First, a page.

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Bowser Pennsylvania M-1 Mountain Kit (1-100430)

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Bowser Pennsylvania M-1 Mountain Kit (1-100430)
Posted by Curtis DeHaven on Saturday, July 4, 2020 9:26 AM

1st time poster...  Annnnd 1st time building a Bowser (HO) locomotive kit.  It's been pushing the edge of my comfort zone, but I've been taking my time, and enjoying the experience.

Just got the left side of the valve gear installed - step 6/6a.  Following is a link to a video showing its movement.  How's it look?  Is it correct?

Thanks for any comments...

Curt

 

 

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Posted by BigDaddy on Monday, July 6, 2020 11:12 AM

Welcome to the forum   Initial posts are moderated, which means you couldn't look at it as soon as you posted to see there is no link to the video.

Henry

COB Potomac & Northern

By the Chesapeake Bay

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Posted by garya on Monday, July 6, 2020 4:19 PM

Curtis DeHaven

1st time poster...  Annnnd 1st time building a Bowser (HO) locomotive kit.  It's been pushing the edge of my comfort zone, but I've been taking my time, and enjoying the experience.

Just got the left side of the valve gear installed - step 6/6a.  Following is a link to a video showing its movement.  How's it look?  Is it correct?

Thanks for any comments...

Curt

 

 

 

 

https://www.bowser-trains.com/docs/instructions/100430%20instruct.pdf

6/6a are on pages 4 and 5.

After you riveted, were the connections loose or tight?  The pieces should "flop" if you hold up the valve gear.  As far as the timing, if you're close, it's close enough.

Edit: Welcome to the forum.

Gary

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Posted by RR_Mel on Monday, July 6, 2020 5:02 PM

Welcome

 

I have a bit of experience with the Bowser Northern kits.  I built two back in 2012.  The valve gear may be the same as on the Mountain.



Both of my GS4s turned out very nice.  I didn’t have any problems that I can remember.

 

https://drive.google.com/file/d/1q4ARAr7PfRzCZICu8X96QAb8BbjkerYg/view?usp=sharing




Mel



 
My Model Railroad  
http://melvineperry.blogspot.com/
 
Bakersfield, California
 
I'm beginning to realize that aging is not for wimps.
 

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Posted by SeeYou190 on Tuesday, July 7, 2020 3:21 AM

Curtis DeHaven
1st time poster..

Welcome

I hope you can stick around through the short moderation phase and join the discussions.

-Kevin

Wink Happily modeling my STRATTON & GILLETTE RAILROAD. A Class A line located in a personal fantasy world of semi-plausible nonsense on Tuesday, August 3rd, 1954.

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Posted by Curtis DeHaven on Tuesday, July 7, 2020 10:12 AM

Well, let's give that link another go....

http://curtisdehaven.com/trains/482.htm

 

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Posted by Darth Santa Fe on Tuesday, July 7, 2020 6:17 PM

Looks right to me!  I've built quite a few kits from Bowser and others, and if all the parts are moving freely and staying together, then it's good to go.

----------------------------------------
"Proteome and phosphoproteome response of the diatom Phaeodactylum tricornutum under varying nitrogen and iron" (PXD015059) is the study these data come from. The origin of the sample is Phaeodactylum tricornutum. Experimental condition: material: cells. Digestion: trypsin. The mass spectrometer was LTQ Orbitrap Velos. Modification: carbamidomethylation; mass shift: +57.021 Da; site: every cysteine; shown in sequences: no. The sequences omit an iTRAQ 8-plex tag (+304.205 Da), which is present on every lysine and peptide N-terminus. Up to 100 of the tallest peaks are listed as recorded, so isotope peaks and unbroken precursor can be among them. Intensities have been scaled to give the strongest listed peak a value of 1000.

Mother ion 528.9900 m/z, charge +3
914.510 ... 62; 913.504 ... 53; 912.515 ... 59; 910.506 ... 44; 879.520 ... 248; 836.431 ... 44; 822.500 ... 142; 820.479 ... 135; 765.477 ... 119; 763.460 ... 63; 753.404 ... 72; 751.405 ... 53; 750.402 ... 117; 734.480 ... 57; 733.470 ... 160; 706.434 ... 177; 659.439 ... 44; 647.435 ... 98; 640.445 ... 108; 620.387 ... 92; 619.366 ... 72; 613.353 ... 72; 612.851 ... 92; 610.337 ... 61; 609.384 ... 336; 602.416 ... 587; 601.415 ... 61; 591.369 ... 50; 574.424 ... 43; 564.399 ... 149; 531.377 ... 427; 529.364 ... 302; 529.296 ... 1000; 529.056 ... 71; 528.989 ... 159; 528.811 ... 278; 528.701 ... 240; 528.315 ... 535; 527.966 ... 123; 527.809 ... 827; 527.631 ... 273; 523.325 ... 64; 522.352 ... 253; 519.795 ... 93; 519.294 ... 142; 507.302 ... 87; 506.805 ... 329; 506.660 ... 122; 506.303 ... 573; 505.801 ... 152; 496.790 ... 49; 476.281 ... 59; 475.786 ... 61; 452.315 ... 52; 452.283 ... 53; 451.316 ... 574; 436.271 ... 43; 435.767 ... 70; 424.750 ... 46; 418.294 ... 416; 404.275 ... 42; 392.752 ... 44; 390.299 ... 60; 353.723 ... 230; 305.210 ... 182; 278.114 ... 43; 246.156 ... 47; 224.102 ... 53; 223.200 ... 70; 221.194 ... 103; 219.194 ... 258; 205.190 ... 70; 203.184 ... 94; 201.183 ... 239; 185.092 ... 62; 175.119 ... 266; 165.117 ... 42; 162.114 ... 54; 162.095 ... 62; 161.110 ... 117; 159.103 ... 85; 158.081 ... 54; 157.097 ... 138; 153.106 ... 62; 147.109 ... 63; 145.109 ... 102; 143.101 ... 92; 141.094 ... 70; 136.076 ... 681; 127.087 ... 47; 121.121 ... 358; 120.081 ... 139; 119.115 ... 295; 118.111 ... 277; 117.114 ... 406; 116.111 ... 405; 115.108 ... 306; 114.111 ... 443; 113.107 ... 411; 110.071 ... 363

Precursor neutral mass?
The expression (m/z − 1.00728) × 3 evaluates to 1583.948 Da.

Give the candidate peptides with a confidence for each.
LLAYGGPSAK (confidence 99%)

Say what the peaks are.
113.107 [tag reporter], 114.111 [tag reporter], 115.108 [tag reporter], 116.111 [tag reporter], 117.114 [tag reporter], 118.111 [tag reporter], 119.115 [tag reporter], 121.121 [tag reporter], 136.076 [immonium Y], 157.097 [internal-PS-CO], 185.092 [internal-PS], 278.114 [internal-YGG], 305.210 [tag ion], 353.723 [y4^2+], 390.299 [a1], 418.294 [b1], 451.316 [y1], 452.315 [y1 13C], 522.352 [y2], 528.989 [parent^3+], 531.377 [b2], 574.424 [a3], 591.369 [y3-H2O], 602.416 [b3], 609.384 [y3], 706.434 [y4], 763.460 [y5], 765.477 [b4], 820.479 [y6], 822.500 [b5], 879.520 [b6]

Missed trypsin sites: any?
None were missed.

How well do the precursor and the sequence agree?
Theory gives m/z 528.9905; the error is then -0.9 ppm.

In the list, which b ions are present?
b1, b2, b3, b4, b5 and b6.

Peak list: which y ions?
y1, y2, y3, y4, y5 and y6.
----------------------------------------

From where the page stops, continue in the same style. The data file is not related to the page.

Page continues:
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Posted by parts323 on Tuesday, July 7, 2020 6:33 PM

Looks like you did a good job. Bowser steam locomotives are pretty good pullers when running right.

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Posted by garya on Tuesday, July 7, 2020 10:09 PM

Curtis DeHaven

Well, let's give that link another go....

http://curtisdehaven.com/trains/482.htm 

 

Looks good.  You're ready to try the motor.  Getting the gear lash correct can be a bit tricky--I have trouble seeing around models with big drivers.

Gary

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Posted by Curtis DeHaven on Wednesday, July 8, 2020 8:01 AM

Thanks for the replies and encouragement everyone!  Got the motor on yeah, the gear lashing isn't very easy to see...  Seems to be running smooth, though.

I'd like to paint the body with PRR's DGLE (Brunswick Green) but am having a problem finding it.  I don't have an air brush and don't want to make that investment right now, so I'd really prefer to find it as a spray.

Curt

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Posted by doctorwayne on Wednesday, July 8, 2020 11:04 AM

Curtis DeHaven
...I'd like to paint the body with PRR's DGLE (Brunswick Green)....

This Bowser Pennsy A-5 was painted with Pollyscale DGLE, and is somewhat distinguishable from black...

...but once weathered, it looks pretty-much black...

Wayne

 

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Posted by Overmod on Wednesday, July 8, 2020 12:34 PM

Curtis DeHaven
I'd like to paint the body with PRR's DGLE (Brunswick Green) but am having a problem finding it. 

See this thread from 2016 for some guidance.  

http://chaski.org/homemachinist/viewtopic.php?f=8&t=104117&start=12

There have been historic-preservation threads on RyPN (where thread search still works reasonably well) and someone in that community may have specific 'rattle can' advice for you.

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Posted by garya on Wednesday, July 8, 2020 11:51 PM

Curtis DeHaven

Thanks for the replies and encouragement everyone!  Got the motor on yeah, the gear lashing isn't very easy to see...  Seems to be running smooth, though.

I'd like to paint the body with PRR's DGLE (Brunswick Green) but am having a problem finding it.  I don't have an air brush and don't want to make that investment right now, so I'd really prefer to find it as a spray.

Curt